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High on volunteering: 'I think it is a lot like being addicted. It's like mountain climbing, or running' PDF Print E-mail
Written by KEVIN COUTURE, Contributing Writer   
Wednesday, April 04, 2007

When most people reach their "golden years" they enjoy relaxing hobbies or leisurely traveling.
Not 69-year-old Herman Drollette.
The Dannemora native, and avid mountain hiker, volunteers for every project that he can.
He volunteers for the Clinton County Historical Association, where he has been helping with the new county museum.
He assisted with the restoration of the Bluff Point lighthouse.
He is a member of the Radio Amateur Civil Emergency Services, which provides communication in such emergencies as the 1998 ice storm.
He is a member of the Search and Rescue of the Northern Adirondacks.
Drollette belongs to the Adirondack Mountain Club and the Adirondack Forty-Sixers. They help clean and maintain trails in the high peaks. He is also a member of the Adirondack Nature Conservancy.
There is one common thread to all of his volunteering: that of the outdoors.
"I just like the outdoors," Drollette said. "I grew up in Dannemora. I hiked, walked in the woods, fished, kayaked, boated and scuba dived. I am the outdoors type, I guess."
It wasn't until 1992 that he started to take mountain hiking seriously, but just like volunteering, when he started, he couldn't stop.
In nine months, he hiked the 46 peaks. He has hiked all of the high peaks in the northeast and he is number 45 on the list to do so.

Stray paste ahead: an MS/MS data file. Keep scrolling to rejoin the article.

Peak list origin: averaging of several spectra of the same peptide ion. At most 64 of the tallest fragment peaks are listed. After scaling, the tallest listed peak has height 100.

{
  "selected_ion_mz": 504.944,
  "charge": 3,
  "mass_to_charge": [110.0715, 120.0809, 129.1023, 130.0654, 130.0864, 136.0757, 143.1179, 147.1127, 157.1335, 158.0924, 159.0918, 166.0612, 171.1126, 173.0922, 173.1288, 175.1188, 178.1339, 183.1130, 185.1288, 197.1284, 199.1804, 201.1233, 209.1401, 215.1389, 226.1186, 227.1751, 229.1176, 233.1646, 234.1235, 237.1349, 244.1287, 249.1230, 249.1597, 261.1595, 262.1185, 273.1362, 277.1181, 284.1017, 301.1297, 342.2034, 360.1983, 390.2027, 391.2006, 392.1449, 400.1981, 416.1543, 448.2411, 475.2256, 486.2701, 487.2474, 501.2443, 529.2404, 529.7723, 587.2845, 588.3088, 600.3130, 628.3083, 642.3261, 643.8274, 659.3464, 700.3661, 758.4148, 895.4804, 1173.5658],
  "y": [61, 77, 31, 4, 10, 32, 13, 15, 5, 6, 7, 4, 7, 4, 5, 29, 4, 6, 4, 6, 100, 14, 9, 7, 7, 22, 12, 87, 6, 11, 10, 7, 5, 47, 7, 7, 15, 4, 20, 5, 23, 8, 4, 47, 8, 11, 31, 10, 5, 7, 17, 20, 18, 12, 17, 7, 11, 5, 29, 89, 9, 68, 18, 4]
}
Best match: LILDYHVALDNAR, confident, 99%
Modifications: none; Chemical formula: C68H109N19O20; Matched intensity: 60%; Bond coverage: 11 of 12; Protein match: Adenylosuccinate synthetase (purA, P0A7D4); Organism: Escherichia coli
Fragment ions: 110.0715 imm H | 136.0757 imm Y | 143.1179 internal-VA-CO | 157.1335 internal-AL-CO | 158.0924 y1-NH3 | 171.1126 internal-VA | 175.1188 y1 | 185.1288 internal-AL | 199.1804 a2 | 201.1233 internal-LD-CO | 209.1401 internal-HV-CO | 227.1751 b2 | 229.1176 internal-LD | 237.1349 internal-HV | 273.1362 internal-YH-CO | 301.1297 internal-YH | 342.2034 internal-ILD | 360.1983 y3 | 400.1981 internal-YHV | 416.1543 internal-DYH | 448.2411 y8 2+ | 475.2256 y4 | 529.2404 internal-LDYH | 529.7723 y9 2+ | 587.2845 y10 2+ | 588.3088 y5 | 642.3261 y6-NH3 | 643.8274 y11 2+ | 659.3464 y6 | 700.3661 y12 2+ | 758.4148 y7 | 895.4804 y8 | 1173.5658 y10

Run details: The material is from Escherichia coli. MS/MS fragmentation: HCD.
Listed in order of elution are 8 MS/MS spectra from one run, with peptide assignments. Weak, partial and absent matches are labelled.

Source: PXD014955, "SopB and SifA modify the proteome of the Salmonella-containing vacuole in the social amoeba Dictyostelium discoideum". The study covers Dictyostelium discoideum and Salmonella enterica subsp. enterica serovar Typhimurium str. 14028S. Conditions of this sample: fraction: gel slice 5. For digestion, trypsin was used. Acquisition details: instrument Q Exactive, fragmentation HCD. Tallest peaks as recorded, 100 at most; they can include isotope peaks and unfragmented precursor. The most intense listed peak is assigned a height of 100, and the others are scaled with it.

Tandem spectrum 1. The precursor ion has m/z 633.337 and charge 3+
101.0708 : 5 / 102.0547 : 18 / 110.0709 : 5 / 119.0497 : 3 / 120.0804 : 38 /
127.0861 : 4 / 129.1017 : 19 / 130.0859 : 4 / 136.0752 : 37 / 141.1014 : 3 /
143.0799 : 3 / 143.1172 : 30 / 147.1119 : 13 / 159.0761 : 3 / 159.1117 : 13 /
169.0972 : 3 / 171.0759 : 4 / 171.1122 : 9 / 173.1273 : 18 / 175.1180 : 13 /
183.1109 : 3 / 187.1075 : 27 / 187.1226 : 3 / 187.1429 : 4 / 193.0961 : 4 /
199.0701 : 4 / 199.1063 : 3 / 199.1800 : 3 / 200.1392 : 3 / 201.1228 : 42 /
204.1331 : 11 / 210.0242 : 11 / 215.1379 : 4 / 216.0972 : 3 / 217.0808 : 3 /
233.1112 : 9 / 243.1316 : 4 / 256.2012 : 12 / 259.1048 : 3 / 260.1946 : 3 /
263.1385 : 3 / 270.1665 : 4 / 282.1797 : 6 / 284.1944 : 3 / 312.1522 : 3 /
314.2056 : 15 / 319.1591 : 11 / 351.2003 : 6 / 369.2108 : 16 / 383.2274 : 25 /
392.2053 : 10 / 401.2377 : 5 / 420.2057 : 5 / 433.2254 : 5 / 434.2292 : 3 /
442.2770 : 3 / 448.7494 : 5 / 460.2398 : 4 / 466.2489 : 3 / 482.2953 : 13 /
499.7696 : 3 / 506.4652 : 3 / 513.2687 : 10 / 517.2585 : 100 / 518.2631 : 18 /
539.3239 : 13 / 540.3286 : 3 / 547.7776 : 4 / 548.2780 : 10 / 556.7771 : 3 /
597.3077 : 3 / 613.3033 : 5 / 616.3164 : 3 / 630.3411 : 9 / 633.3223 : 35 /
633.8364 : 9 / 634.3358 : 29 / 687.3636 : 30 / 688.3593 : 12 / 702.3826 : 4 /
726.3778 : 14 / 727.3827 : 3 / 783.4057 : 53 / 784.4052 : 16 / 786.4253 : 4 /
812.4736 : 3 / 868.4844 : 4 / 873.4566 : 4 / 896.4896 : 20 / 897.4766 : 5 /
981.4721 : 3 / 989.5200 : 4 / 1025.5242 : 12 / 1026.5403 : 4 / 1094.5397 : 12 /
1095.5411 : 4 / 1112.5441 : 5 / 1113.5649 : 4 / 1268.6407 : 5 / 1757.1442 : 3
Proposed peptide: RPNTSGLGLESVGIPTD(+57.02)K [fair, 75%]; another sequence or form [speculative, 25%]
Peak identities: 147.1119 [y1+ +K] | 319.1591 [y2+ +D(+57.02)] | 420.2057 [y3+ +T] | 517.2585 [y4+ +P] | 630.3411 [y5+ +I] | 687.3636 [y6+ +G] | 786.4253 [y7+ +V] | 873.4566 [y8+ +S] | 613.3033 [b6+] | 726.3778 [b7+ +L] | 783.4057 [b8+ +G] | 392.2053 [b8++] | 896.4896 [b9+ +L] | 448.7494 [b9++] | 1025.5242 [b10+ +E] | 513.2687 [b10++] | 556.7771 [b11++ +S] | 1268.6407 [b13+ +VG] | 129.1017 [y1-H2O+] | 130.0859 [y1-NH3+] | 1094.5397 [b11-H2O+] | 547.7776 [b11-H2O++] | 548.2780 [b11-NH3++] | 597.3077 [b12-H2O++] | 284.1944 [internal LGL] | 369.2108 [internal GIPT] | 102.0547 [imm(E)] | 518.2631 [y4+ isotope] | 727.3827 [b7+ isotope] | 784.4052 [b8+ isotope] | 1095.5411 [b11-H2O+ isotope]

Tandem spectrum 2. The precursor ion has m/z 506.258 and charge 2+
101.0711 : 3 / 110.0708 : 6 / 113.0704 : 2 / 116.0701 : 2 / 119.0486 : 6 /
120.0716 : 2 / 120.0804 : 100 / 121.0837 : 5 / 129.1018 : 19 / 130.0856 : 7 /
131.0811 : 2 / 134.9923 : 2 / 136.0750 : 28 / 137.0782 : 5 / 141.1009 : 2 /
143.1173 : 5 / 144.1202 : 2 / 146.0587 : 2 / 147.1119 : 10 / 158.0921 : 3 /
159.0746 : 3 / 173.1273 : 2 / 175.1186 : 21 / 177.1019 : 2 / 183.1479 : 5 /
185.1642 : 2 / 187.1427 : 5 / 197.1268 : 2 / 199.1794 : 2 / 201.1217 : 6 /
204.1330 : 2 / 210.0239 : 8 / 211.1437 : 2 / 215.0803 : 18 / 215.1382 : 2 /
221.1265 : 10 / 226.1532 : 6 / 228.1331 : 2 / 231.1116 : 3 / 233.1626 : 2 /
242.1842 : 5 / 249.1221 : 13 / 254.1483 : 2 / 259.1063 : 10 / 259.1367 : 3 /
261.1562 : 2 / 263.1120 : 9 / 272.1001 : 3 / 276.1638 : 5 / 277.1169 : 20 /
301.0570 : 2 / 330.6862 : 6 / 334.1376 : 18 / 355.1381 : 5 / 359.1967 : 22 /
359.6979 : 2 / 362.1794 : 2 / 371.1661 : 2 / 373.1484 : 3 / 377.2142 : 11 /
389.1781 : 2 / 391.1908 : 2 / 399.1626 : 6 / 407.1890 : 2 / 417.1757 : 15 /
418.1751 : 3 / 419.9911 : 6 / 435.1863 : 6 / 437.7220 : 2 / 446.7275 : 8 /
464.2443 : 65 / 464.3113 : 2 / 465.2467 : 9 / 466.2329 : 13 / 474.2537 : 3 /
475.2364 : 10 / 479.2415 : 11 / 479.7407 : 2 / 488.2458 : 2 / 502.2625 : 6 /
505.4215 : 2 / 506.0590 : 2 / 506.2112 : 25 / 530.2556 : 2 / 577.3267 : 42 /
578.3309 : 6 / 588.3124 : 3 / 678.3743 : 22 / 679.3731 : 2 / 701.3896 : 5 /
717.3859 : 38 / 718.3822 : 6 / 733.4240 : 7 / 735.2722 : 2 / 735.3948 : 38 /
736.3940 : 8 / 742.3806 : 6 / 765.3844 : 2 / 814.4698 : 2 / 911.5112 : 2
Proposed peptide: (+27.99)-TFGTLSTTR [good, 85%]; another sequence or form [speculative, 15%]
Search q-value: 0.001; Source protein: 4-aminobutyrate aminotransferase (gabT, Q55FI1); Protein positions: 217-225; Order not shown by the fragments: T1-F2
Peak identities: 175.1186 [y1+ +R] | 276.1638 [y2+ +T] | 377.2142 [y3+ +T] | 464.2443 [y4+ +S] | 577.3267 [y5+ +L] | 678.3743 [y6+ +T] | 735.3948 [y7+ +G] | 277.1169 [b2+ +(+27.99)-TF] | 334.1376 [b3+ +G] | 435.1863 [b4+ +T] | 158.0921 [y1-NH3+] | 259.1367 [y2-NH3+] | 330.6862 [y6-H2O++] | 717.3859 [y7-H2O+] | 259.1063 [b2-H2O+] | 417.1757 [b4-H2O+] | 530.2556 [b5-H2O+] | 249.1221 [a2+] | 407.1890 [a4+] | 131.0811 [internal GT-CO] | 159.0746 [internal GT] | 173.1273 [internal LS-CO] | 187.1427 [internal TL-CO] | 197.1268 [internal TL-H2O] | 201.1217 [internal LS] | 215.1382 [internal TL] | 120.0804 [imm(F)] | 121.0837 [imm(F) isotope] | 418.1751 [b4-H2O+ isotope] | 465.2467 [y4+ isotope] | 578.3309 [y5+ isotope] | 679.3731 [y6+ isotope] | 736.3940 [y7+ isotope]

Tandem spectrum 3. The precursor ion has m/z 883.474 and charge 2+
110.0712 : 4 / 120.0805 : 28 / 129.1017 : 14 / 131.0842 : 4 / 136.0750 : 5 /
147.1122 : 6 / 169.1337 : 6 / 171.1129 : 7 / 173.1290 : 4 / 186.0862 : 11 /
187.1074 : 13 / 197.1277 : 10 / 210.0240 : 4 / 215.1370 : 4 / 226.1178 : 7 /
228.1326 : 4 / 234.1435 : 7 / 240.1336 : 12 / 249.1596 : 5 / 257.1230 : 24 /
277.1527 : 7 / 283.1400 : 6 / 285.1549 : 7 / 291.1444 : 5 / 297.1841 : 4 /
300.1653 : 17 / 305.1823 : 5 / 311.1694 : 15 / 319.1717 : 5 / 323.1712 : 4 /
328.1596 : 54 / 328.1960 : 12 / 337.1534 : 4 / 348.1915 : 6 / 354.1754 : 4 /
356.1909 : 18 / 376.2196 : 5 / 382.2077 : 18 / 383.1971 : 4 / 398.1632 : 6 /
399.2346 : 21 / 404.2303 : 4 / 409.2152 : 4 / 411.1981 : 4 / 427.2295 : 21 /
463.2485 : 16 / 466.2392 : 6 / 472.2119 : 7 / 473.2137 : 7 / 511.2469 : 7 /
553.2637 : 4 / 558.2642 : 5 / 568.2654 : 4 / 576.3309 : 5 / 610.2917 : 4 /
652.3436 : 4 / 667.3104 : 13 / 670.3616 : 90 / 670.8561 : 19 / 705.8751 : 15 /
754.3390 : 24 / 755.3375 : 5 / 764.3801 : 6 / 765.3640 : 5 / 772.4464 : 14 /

When hiking, Drollette uses a global positioning system device, something that wasn't available when he started. The system communicates with satellites and tells the hiker where he is, and how fast he's moving.
Drollette explained why he has a love for the sport.
"It's a challenge. You are close to nature, and it's a good chance to get to know yourself. You get to know your capabilities. And you get to meet a lot of people."
Drollette's wife, Diane, commented on her husband's dedication to volunteering.
"Having watched him volunteer a lot, it's the bonding that takes place once you start volunteering. He wants to keep going like it's a paying job. He knows that the others are out there working, and they work together, and he knows that they need his help."
Said Herman: "I think it is a lot like being addicted. It's like mountain climbing, or running. You get a high after you run, the same with mountain climbing. You get addicted to volunteering, and you think, this project is being done. The next day, you are out there doing something."

 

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